Stephen Lobosco of Sag Harbor, whom many of you will know as the man with an impressive antique fishing lure collection, was coaxed out into the rain by a friend on Saturday morning, a morning that turned into an all-day, arm-wearying, catch-and-release marathon in one of Montauk’s easternmost, south-facing coves.
Jordan Enck and Tike Albright leaned against the split-rail fence just west of the Montauk Lighthouse on Monday afternoon beside their bikes with fat tires meant for peddling through sand. The bikes were outfitted with PVC tubes, scabbards for surfcasting rods.
Capt. Burt Prince and his mate Gary Starkweather took the Susie E charter boat about 20 miles south of Montauk the other day and returned with a rarity, a porbeagle shark, 7 feet long, 54-inches in girth, and weighing just under 400 pounds.
“He stayed deep. We circled him and he corkscrewed up. Strange. We thought he was a mako, but he did not fight hard,” Prince said.
On Friday, Surfers Healing came to Montauk once again. Israel (Izzy) Paskowitz and his band of Hawaiian surfers travel the East Coast each year visiting popular beaches to take autistic children surfing. Parents travel hundreds of miles to give their kids a day in the waves, an experience that calms and delights them more than just about any other, they say.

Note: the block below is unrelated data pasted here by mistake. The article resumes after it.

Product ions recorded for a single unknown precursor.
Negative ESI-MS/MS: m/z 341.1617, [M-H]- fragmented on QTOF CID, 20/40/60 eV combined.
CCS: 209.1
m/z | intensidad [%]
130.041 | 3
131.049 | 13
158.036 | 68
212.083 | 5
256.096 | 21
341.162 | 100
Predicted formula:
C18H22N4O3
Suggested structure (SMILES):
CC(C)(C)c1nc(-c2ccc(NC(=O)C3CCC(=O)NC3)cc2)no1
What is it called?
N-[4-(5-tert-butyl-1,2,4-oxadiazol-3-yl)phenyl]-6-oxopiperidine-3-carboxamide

One of our Ditch Plain regulars, while sitting on a bench in front of the former East Deck Motel, noted that David Schleifer, retired New York City firefighter, surfer, and the kind of fisherman whose name causes fish of all kinds to quiver in fear, looked like he was sitting on the toilet out toward the horizon.
A week ago, Capt. Skip Rudolph and his wife, Vickie, took the Adios charter boat offshore on an overnight to tuna country. He’s been busy guiding anglers to our rich, inshore grounds for striped bass and blues. It had been a while since the Adios had gone to where the Continental Shelf dives into offshore canyons formed eons ago by rivers of melting glacier.